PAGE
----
Would it help you to believe in a predominantly vegetarian diet if we told you it was endorsed by the following agencies: The National Institutes of Health (NIH), the National Academy of Science, the National Cancer Institute (NCI), the U. S. Department of Agriculture, The National Research Council, The U.S. Department of Health and Human Services, the American Heart Association, and the American Cancer Society. No? Well, what if we told you that the dietary guidelines that follow could either lower your risk of developing or lessen the difficulty you are having with the following problems:

  • %d0%b2%d0%b5%d0%b3%d0%b0%d0%bdCardiovascular Disease.
  • Stroke.
  • Many types of Cancer.
  • Inflammatory conditions such as Rheumatoid Arthritis.
  • Autoimmune conditions such as Lupus and Multiple Sclerosis.
  • Allergic conditions such as Asthma, Eczema, and Atopic Dermatitis.
  • Degenerative conditions such as Rheumatoid Arthritis.
  • Some behavioral and emotional problems such as depression, PMS, and ADHD.

Now that you are convinced that such dietary choices would benefit you, how is this accomplished?

In 1992, the USDA introduced the Food Guide Pyramid as a way of selecting our foods such that we achieve a nearly vegetarian diet. A copy of the pyramid is attached, with explanations regarding servings and calories.

The emphasis in the pyramid is on increasing our consumption of fruits, vegetables, and grains, and minimizing our consumption of fats and sweets. Accomplishing this requires that we assume control of purchasing our food fresh, from a supermarket, and that we follow through with the preparation of that fresh food. This allows little room for prepared or processed food due to the higher fat and sugar content of such foods.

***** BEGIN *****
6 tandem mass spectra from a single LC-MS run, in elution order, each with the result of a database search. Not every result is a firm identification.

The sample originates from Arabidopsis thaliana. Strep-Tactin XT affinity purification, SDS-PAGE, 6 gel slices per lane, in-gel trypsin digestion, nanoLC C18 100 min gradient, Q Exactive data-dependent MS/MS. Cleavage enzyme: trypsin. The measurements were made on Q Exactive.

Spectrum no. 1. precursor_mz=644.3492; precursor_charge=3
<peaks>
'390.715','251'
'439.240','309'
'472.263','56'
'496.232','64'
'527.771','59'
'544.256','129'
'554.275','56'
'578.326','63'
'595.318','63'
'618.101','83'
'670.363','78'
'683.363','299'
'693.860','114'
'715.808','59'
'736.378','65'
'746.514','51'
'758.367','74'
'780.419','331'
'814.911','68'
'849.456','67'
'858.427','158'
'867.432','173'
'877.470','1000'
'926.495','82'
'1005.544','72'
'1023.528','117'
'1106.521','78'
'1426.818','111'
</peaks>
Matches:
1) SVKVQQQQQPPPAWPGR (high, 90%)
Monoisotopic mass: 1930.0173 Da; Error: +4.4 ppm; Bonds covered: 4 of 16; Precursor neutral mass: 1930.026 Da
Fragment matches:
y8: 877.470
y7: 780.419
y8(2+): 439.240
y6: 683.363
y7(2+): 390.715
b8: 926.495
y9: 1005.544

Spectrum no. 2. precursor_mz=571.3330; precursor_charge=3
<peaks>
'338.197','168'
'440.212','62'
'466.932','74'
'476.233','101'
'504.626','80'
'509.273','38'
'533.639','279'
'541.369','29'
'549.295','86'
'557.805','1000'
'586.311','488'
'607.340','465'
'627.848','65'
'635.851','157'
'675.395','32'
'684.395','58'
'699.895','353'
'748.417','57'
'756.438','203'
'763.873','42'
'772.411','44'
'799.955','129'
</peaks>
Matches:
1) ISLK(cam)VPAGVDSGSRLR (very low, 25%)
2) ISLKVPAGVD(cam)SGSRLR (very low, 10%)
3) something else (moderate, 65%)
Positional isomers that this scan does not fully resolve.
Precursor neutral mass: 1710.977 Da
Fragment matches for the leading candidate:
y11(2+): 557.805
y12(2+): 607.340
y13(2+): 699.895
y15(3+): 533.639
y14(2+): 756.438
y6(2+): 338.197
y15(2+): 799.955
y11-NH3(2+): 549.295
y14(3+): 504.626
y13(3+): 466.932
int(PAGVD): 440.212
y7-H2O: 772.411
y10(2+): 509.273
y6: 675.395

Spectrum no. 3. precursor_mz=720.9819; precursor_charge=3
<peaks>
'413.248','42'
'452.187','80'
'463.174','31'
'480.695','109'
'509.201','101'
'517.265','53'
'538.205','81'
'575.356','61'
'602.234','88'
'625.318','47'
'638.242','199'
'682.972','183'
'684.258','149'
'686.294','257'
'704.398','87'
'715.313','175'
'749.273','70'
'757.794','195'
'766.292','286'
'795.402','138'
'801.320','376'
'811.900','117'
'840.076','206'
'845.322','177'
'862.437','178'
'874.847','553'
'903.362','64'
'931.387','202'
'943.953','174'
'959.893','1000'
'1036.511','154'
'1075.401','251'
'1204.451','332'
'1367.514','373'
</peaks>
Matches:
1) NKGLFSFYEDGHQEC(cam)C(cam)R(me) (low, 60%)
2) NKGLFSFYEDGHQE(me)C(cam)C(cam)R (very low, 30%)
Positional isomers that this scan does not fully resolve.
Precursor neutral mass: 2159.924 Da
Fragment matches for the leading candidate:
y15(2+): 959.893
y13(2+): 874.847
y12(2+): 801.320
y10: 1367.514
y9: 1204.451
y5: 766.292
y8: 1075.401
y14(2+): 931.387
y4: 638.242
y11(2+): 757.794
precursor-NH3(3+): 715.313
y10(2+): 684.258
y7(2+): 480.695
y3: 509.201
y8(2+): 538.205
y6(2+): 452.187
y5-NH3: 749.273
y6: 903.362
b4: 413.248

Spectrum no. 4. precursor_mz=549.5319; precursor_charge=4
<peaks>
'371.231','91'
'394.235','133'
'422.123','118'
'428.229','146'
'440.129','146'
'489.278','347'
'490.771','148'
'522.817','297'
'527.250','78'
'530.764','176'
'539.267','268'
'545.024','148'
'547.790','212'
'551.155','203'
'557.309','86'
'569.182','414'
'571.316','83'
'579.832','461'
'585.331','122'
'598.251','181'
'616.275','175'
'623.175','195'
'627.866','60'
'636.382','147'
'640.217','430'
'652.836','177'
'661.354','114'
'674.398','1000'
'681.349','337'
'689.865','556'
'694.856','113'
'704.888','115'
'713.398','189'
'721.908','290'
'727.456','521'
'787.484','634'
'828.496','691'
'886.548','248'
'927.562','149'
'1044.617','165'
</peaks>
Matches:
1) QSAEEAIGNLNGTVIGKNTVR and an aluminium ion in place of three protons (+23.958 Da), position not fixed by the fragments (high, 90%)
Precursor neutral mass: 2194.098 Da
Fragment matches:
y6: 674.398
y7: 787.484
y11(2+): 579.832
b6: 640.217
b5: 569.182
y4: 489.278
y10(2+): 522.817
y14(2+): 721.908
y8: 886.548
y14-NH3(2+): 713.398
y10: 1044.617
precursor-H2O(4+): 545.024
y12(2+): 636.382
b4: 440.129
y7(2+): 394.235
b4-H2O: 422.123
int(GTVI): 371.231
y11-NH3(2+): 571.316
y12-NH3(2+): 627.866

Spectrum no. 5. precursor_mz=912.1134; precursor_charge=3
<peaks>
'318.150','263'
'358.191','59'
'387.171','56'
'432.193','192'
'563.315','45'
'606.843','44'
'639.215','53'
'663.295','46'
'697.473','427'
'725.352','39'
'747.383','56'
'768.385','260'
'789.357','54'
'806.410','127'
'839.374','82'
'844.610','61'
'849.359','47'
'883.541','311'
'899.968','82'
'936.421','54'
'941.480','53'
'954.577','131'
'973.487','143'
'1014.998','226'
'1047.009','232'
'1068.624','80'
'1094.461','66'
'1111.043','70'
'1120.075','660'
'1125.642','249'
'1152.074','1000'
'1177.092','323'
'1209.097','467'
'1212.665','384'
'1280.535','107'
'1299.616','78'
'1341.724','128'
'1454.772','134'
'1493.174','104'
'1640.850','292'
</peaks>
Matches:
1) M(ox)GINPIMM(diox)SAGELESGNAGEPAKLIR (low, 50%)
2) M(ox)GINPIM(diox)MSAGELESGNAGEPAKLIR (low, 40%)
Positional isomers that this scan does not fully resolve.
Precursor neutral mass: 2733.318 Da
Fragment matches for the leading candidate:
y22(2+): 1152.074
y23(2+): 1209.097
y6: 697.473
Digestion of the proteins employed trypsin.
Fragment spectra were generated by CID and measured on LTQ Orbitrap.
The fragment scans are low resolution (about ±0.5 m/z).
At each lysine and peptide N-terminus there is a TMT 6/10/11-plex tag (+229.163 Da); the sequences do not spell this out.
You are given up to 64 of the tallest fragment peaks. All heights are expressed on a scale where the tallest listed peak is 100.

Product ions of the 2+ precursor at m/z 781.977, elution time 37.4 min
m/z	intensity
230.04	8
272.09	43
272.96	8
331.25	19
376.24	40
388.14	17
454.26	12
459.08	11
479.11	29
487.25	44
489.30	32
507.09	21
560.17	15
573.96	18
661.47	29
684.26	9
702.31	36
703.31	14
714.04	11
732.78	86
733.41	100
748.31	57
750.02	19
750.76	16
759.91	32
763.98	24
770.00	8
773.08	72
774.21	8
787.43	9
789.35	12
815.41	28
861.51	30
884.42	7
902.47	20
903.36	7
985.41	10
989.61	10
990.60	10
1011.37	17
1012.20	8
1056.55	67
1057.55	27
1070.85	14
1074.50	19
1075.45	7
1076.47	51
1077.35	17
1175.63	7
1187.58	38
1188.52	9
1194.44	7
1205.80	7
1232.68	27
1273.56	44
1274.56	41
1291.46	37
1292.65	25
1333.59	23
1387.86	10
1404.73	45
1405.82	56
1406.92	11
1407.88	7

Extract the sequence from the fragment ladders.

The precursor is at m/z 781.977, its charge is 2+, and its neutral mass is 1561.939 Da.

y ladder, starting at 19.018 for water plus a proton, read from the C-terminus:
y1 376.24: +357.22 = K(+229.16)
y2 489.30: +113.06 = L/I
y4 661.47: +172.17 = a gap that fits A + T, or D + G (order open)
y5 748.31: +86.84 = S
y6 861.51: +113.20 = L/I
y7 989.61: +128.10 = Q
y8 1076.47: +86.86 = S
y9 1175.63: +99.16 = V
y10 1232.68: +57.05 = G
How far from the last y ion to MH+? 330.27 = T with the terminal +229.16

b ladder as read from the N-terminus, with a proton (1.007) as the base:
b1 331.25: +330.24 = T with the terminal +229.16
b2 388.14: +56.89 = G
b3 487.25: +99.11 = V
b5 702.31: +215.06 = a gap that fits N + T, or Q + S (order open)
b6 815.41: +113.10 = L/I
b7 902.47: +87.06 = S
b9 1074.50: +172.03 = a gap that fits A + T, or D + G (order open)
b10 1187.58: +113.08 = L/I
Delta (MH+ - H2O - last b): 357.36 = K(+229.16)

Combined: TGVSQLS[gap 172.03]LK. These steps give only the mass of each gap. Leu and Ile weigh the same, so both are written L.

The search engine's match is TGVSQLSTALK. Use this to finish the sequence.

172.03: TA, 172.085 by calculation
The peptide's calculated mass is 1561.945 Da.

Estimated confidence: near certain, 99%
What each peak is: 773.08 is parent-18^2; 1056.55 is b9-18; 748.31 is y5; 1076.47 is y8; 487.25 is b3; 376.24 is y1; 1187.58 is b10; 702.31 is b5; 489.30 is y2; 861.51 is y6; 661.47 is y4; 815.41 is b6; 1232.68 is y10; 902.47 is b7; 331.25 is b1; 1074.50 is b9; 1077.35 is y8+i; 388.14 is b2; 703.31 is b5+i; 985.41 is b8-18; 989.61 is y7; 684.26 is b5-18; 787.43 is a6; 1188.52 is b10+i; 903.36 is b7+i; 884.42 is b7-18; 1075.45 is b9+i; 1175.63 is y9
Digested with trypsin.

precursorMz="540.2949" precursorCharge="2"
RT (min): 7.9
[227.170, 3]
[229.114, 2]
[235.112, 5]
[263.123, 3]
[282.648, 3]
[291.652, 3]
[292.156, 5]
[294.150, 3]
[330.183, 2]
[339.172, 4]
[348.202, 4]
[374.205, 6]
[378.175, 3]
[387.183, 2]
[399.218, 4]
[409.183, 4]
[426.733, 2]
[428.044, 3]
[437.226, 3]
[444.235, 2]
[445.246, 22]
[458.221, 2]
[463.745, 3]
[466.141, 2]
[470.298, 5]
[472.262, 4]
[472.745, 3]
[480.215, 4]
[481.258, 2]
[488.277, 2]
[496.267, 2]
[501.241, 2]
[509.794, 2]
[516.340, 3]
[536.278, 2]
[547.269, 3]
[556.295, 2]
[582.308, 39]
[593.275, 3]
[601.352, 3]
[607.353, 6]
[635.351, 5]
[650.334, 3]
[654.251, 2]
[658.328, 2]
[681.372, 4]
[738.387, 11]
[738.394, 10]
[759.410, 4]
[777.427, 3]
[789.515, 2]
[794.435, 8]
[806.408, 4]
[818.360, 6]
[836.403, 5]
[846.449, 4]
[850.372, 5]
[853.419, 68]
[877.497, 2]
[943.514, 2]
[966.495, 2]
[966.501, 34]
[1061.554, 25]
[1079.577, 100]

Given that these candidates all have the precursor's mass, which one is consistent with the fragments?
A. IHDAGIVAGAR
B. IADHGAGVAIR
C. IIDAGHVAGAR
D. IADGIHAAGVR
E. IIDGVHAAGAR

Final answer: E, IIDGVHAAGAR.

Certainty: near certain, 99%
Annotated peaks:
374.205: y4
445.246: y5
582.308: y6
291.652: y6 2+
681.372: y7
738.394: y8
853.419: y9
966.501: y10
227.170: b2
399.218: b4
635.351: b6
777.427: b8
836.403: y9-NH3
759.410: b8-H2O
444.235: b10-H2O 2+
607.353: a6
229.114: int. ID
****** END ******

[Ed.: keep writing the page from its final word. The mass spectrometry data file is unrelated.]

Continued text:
The health benefits of the Pyramid are accomplished in the following ways:

An increase in dietary fiber- This results in a lowering of serum cholesterol and triglyceride, improved bowel function and a lower risk of colon cancer.

A decrease in the consumption of saturated fat and an increase in the consumption of essential fatty acids- This results in a reduced risk of cardiovascular disease and stroke. Saturated fat is found primarily in animal sources, the consumption of which is limited in the pyramid, and is substituted with unsaturated fat and essential fatty acids found in seeds, legumes (nuts and soy), and grains.

An increase in the consumption of antioxidants and phytochemicals such as flavonoids and carotenoids- This results in a reduced risk of several cancers, a reduced risk of cardiovascular disease and stroke, and possibly a slowing down of the aging process.

Flavonoids can be found in the red and purple pigmented fruits and vegetables such as: Tomatoes, red cabbage, red onions, berries, and plums.

Carotenoids can be found in the yellow and orange fruits and vegetables such as: carrots, apricots, yams, mangoes, and squash, as well as in green leafy vegetables and in legumes, seeds and grains. You will see recommendations regarding supplementation with beta-carotene, but evidence shows that naturally acquired carotenes are more effective than those taken as a supplement.

A decrease in the consumption of animal protein- Diets high in animal protein have been linked to inflammatory conditions such as rheumatoid arthritis, autoimmune conditions such as lupus and MS, and degenerative conditions such as osteoarthritis.

A reduced intake in the consumption of refined sugar- these are the so-called “simple sugars.” Consumption of simple sugars is associated with high insulin levels, which are linked to higher rates of cardiovascular disease and stroke, and which may effect certain mood and behavioral disorders.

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